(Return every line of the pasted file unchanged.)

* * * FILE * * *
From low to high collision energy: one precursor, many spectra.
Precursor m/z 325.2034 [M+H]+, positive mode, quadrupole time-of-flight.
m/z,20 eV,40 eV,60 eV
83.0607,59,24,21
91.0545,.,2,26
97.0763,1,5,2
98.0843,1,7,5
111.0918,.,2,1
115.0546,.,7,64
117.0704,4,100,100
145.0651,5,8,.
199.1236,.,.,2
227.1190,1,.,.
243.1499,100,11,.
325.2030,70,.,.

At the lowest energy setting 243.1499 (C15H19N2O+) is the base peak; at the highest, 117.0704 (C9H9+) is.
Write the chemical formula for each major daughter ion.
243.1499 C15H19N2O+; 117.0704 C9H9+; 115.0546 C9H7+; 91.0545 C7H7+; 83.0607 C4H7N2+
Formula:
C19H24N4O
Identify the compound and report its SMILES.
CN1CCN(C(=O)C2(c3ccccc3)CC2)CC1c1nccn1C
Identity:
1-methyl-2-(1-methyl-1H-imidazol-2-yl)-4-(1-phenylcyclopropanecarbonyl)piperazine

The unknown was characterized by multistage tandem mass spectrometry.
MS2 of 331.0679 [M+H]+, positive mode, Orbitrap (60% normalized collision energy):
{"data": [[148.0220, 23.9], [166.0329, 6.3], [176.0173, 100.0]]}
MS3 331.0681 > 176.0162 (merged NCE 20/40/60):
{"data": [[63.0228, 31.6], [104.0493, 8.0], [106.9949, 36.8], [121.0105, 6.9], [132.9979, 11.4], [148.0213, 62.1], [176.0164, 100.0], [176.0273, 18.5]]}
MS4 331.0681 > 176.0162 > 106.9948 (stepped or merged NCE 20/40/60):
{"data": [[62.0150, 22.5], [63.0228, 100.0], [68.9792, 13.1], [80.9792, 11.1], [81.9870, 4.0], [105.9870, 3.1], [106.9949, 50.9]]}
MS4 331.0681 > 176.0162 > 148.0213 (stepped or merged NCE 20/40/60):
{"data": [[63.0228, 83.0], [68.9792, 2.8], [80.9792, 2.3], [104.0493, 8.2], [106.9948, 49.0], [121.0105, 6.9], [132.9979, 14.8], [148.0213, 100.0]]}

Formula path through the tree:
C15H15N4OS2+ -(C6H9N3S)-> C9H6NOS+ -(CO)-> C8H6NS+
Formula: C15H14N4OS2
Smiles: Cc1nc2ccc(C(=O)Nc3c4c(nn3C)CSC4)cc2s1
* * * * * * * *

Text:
From low to high collision energy: one precursor, many spectra.
Precursor m/z 325.2034 [M+H]+, positive mode, quadrupole time-of-flight.
m/z,20 eV,40 eV,60 eV
83.0607,59,24,21
91.0545,.,2,26
97.0763,1,5,2
98.0843,1,7,5
111.0918,.,2,1
115.0546,.,7,64
117.0704,4,100,100
145.0651,5,8,.
199.1236,.,.,2
227.1190,1,.,.
243.1499,100,11,.
325.2030,70,.,.

At the lowest energy setting 243.1499 (C15H19N2O+) is the base peak; at the highest, 117.0704 (C9H9+) is.
Write the chemical formula for each major daughter ion.
243.1499 C15H19N2O+; 117.0704 C9H9+; 115.0546 C9H7+; 91.0545 C7H7+; 83.0607 C4H7N2+
Formula:
C19H24N4O
Identify the compound and report its SMILES.
CN1CCN(C(=O)C2(c3ccccc3)CC2)CC1c1nccn1C
Identity:
1-methyl-2-(1-methyl-1H-imidazol-2-yl)-4-(1-phenylcyclopropanecarbonyl)piperazine

The unknown was characterized by multistage tandem mass spectrometry.
MS2 of 331.0679 [M+H]+, positive mode, Orbitrap (60% normalized collision energy):
{"data": [[148.0220, 23.9], [166.0329, 6.3], [176.0173, 100.0]]}
MS3 331.0681 > 176.0162 (merged NCE 20/40/60):
{"data": [[63.0228, 31.6], [104.0493, 8.0], [106.9949, 36.8], [121.0105, 6.9], [132.9979, 11.4], [148.0213, 62.1], [176.0164, 100.0], [176.0273, 18.5]]}
MS4 331.0681 > 176.0162 > 106.9948 (stepped or merged NCE 20/40/60):
{"data": [[62.0150, 22.5], [63.0228, 100.0], [68.9792, 13.1], [80.9792, 11.1], [81.9870, 4.0], [105.9870, 3.1], [106.9949, 50.9]]}
MS4 331.0681 > 176.0162 > 148.0213 (stepped or merged NCE 20/40/60):
{"data": [[63.0228, 83.0], [68.9792, 2.8], [80.9792, 2.3], [104.0493, 8.2], [106.9948, 49.0], [121.0105, 6.9], [132.9979, 14.8], [148.0213, 100.0]]}

Formula path through the tree:
C15H15N4OS2+ -(C6H9N3S)-> C9H6NOS+ -(CO)-> C8H6NS+
Formula: C15H14N4OS2
Smiles: Cc1nc2ccc(C(=O)Nc3c4c(nn3C)CSC4)cc2s1